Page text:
Why We Need Both Clarity and Courage in Preaching

  John Stott: Clarity and courage remain two of the most crucial characteristics of authentic Christian preaching. For they relate to the content of the message preached and to the style of its presentation. Some preachers have the gift of lucid teaching, but their sermons lack solid content; their substance has become diluted by fear. Others are bold as lions. They fear nobody, and omit nothing. But what they say is confused and confusing. Clarity without courage is like sunshine in the desert: plenty of light but nothing worth looking at. Courage without clarity is like a beautiful landscape at night time: plenty to see, but no light by which to enjoy it. What is needed in the pulpits of the world today is a combination of clarity and courage, or of ‘utterance’ and ‘boldness’. (HT: Trevin Wax)

Eight Traits of Good Teaching

David Mathis: It’s a very short book on spiritual leadership — just a booklet, really — but the walls of this small cave are lined with gold. You won’t even need a pickax to pluck off a nugget. In The Marks of a Spiritual Leader, John Piper points to an “inner circle” and an “outer circle” of traits. The inner circle is “the absolute bare essentials,” or what must happen in the leader’s own soul if he is going to take even the first step in leading others spiritually. These include prayer, meditating on God’s word, and acknowledging your helplessness. The outer circle, then, is comprised of “qualities that characterize both spiritual and non-spiritual leaders.” Piper gives 18 of these traits. One is skill in teaching. “It is not surprising to me that some of the great leaders at our church have been men who are also significant teachers. According to 1 Timothy 3:2, anyone who aspires to the office of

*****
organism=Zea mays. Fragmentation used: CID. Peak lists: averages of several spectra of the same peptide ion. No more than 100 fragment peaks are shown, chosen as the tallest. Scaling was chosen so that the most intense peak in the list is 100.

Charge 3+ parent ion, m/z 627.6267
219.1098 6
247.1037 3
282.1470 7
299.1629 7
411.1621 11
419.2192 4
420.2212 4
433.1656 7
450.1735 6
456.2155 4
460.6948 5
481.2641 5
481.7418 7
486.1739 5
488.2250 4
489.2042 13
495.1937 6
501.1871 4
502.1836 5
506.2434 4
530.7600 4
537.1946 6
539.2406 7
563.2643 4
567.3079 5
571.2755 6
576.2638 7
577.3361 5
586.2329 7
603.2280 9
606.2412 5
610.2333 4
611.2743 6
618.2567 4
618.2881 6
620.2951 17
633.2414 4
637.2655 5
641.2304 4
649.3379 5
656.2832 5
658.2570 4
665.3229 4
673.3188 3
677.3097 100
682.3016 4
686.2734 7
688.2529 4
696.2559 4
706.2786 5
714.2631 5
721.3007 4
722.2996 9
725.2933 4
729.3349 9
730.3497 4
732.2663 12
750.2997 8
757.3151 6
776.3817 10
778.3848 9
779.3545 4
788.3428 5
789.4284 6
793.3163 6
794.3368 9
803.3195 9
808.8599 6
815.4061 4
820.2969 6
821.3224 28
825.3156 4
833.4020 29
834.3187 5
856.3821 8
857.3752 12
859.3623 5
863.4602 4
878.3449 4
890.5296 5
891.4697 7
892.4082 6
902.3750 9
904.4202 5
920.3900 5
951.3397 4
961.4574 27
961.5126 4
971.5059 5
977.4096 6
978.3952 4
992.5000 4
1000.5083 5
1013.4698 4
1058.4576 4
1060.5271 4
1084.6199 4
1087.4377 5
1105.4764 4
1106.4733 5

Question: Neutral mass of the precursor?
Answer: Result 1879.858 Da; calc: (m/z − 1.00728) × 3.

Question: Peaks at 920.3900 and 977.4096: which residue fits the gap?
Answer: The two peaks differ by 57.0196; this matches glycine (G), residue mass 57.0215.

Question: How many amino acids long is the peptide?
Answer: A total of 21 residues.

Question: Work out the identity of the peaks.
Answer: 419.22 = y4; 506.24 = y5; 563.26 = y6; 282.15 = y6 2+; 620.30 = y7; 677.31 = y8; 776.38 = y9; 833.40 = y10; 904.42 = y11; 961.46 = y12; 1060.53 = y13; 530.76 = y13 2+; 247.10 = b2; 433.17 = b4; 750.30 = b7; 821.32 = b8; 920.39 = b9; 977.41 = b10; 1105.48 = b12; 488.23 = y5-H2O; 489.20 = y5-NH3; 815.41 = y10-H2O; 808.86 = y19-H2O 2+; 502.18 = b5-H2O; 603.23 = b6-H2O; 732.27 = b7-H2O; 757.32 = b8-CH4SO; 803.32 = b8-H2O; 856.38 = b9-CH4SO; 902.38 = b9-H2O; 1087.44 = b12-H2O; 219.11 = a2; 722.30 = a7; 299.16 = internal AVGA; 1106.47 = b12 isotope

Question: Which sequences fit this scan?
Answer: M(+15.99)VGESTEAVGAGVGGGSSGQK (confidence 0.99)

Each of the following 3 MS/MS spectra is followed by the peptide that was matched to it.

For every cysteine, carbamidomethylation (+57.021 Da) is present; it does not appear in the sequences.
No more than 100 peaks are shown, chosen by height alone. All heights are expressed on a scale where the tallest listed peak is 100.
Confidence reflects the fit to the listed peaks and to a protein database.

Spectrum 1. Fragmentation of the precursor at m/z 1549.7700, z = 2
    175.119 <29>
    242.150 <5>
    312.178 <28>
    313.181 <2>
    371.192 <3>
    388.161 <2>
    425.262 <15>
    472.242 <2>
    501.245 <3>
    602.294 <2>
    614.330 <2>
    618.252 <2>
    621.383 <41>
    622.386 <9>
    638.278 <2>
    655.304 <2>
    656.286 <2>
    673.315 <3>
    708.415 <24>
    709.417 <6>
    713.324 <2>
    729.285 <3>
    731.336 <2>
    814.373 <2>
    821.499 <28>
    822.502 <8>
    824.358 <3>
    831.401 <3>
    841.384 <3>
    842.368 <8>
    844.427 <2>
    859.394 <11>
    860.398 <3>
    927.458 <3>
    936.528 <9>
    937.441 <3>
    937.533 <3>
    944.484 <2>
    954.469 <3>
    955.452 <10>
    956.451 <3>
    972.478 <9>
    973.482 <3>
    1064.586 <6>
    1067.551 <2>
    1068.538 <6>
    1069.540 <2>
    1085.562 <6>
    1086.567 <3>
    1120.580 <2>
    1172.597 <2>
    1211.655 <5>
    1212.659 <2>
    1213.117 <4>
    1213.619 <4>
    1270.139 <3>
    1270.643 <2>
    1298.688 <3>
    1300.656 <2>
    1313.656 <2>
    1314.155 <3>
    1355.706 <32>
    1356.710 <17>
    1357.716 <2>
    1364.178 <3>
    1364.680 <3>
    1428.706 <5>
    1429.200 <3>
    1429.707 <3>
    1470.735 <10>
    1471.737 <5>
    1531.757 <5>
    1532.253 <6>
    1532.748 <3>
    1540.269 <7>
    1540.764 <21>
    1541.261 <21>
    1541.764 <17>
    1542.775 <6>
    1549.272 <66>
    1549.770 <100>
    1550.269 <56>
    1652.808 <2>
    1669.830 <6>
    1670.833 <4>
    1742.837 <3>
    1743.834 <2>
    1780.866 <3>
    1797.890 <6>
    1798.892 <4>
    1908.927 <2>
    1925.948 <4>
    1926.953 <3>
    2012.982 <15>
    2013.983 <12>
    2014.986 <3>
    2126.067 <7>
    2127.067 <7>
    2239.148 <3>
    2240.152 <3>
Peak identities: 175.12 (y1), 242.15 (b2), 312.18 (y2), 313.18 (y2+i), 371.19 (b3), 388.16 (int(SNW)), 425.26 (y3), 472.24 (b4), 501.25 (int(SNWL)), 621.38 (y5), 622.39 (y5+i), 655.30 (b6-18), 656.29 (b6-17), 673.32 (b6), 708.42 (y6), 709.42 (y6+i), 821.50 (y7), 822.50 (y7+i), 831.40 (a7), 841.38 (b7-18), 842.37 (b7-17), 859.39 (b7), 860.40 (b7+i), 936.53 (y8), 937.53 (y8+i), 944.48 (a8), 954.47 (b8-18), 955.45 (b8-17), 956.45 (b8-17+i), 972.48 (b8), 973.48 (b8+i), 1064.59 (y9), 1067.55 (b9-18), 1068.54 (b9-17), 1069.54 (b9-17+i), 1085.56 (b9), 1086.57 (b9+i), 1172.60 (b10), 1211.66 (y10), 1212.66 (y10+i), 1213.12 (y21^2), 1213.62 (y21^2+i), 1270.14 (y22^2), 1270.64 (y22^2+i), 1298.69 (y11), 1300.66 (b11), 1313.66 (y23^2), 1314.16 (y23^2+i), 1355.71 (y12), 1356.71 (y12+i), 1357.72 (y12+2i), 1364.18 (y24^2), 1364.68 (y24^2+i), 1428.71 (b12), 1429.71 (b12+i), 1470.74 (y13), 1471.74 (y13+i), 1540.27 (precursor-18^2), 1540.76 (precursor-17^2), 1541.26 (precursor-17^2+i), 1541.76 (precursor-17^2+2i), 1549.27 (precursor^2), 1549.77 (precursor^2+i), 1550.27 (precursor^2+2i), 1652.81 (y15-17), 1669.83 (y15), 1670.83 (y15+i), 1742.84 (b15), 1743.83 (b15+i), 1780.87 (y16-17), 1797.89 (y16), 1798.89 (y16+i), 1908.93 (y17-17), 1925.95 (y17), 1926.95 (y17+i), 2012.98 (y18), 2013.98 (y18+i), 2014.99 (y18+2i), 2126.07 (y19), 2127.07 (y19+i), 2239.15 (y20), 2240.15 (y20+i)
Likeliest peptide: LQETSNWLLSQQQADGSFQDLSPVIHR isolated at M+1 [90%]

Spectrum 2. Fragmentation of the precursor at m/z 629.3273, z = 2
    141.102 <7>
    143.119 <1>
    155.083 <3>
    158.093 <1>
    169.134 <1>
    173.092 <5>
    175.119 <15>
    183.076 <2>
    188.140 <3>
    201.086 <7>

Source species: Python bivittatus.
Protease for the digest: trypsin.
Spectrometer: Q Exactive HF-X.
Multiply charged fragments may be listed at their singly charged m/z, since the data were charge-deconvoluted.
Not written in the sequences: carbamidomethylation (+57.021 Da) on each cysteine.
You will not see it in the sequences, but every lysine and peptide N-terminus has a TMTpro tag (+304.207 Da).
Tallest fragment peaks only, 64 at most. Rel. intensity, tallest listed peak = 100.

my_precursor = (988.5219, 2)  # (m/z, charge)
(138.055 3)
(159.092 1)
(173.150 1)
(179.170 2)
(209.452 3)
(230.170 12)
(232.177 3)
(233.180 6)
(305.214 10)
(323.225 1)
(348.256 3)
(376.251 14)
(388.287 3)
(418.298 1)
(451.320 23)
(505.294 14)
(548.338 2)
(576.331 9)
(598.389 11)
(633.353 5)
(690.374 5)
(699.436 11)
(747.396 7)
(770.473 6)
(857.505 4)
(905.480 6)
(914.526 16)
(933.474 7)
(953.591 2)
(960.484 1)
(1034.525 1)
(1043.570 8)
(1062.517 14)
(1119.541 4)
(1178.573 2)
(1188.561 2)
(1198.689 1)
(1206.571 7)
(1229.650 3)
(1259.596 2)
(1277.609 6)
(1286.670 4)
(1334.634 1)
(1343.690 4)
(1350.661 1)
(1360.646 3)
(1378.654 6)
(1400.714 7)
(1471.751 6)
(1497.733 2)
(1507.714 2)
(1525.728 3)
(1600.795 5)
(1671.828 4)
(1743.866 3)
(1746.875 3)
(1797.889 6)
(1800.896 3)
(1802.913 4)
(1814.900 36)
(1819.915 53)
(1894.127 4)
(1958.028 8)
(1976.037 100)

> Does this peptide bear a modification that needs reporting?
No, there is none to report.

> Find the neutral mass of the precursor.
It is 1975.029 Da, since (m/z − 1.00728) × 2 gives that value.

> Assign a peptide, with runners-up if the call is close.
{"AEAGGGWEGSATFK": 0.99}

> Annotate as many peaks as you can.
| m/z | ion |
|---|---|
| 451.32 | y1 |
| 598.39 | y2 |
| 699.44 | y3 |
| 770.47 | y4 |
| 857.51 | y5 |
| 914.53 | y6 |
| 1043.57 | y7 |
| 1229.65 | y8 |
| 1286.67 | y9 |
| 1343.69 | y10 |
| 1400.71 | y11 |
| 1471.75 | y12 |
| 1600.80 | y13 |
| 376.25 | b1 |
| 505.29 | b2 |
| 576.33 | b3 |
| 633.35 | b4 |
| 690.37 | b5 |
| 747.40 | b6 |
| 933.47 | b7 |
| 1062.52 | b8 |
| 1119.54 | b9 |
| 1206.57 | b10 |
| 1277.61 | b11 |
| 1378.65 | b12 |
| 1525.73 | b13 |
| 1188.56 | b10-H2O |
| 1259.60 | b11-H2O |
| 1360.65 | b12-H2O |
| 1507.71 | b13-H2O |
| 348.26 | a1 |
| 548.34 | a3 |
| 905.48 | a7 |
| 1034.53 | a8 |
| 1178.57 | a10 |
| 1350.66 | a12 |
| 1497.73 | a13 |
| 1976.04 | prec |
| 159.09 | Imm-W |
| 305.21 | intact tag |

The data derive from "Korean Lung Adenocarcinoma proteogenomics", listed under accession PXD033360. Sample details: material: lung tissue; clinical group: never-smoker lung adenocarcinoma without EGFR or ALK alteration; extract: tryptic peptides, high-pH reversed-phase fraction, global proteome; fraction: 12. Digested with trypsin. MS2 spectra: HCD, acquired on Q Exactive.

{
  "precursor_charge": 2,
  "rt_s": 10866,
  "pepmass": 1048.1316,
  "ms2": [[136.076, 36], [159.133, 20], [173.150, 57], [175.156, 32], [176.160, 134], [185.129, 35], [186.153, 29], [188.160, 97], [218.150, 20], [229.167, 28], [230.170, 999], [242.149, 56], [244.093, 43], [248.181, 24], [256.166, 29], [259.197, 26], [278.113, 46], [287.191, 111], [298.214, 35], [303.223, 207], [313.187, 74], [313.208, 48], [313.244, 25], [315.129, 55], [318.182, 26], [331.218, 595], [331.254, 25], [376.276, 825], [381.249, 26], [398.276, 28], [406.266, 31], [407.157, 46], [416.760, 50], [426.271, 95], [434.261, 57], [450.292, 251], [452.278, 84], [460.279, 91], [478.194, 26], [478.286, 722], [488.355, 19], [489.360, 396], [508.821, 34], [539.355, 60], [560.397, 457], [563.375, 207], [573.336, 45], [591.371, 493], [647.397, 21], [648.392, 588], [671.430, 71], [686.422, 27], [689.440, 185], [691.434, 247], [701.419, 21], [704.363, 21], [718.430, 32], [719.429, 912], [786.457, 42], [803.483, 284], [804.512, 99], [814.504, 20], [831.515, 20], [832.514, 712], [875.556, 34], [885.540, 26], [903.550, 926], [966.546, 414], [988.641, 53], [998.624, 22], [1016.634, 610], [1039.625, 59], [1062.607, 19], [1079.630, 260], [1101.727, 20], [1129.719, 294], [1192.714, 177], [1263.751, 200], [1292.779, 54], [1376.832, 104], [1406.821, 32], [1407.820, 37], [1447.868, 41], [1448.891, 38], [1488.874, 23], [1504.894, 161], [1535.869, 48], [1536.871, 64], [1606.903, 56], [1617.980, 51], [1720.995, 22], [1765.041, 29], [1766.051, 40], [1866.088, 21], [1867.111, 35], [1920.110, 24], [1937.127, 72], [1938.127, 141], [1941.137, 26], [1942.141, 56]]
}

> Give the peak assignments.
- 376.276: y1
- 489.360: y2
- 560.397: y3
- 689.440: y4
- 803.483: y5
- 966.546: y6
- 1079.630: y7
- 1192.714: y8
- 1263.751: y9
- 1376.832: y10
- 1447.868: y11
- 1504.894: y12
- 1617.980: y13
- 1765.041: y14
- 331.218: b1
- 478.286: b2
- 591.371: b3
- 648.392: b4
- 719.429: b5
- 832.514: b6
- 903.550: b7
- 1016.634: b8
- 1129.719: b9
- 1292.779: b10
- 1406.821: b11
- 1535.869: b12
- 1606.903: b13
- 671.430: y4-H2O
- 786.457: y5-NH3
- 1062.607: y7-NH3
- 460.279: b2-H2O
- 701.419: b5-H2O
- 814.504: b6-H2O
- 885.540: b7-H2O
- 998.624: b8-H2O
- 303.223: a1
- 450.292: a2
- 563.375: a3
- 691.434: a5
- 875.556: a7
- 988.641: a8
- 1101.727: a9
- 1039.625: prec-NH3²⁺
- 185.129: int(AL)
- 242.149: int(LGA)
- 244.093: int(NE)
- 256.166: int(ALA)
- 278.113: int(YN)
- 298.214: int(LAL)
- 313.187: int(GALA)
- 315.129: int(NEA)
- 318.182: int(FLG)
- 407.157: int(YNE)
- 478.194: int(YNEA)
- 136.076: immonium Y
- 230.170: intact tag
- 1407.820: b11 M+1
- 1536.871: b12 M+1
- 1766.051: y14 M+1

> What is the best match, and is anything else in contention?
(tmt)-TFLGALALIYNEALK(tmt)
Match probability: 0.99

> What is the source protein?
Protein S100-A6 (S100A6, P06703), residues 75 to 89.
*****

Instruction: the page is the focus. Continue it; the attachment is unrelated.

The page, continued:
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Top 20 Christ-Centred Expository Preaching Checklist

  David Prince: Preach the text/Preach Christ and His Kingdom (redemptive history, epoch, person & work of Christ, eschatological fulfillment in the Kingdom of Christ) Honor the Authors of the text Apply the text in light of the Gospel of Jesus Christ Preach with authority as an ambassador of Christ Understand preaching as an eschatological act of spiritual war that demands prayer and Spirit-given unction Preach the sermon and not the outline Remember the outline is primarily for you and not the congregation Prepare sermon notes in thought blocks with orality mind Keep your audience in mind as you prepare Concretize illustrations and application bringing theological truth down the ladder of abstraction Use an illustration like a window not like a painting Start strong. Do not slowly ramp up. Finish strong. Do not introduce new ideas in the conclusion Do not narrate your sermon moves and make sure sermon moves are connected and not abstracted from one another (why I prefer to say moves and not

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“We Always Worship, and We Usually Preach”

  Andrew Wilson: Theologian and teacher types are often taken for pedants, and no doubt that’s often with good reason. When, for example, I make the observation / loaded comment / speech / rant that “worship” isn’t the bit with the guitars at the start of the meeting, as in many charismatic circles, people tend to roll their eyes and wonder why anyone would bother being so fussy. What does it matter what we call it? Surely what matters is that we’re doing it, right? Well: yes and no. Yes, it matters more that we worship God than that we use the right language for it. But no, the words we use are not irrelevant, and can in fact inhibit and prevent true worship from happening if they are used often enough and inaccurately enough. For a case in point, consider this statement I heard recently, which is (so I’m told) a regular part of the culture at one very